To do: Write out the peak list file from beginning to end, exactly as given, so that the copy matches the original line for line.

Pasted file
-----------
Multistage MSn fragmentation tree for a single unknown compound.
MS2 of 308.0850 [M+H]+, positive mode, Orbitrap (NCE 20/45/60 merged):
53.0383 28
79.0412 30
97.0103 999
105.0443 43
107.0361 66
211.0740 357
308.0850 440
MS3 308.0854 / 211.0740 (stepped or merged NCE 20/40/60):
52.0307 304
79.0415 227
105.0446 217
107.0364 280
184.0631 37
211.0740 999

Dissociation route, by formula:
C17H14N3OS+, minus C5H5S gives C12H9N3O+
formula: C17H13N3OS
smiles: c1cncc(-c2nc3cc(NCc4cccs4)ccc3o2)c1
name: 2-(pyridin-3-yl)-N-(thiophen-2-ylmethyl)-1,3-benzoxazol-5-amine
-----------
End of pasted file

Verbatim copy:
Multistage MSn fragmentation tree for a single unknown compound.
MS2 of 308.0850 [M+H]+, positive mode, Orbitrap (NCE 20/45/60 merged):
53.0383 28
79.0412 30
97.0103 999
105.0443 43
107.0361 66
211.0740 357
308.0850 440
MS3 308.0854 / 211.0740 (stepped or merged NCE 20/40/60):
52.0307 304
79.0415 227
105.0446 217
107.0364 280
184.0631 37
211.0740 999

Dissociation route, by formula:
C17H14N3OS+, minus C5H5S gives C12H9N3O+
formula: C17H13N3OS
smiles: c1cncc(-c2nc3cc(NCc4cccs4)ccc3o2)c1
name: 2-(pyridin-3-yl)-N-(thiophen-2-ylmethyl)-1,3-benzoxazol-5-amine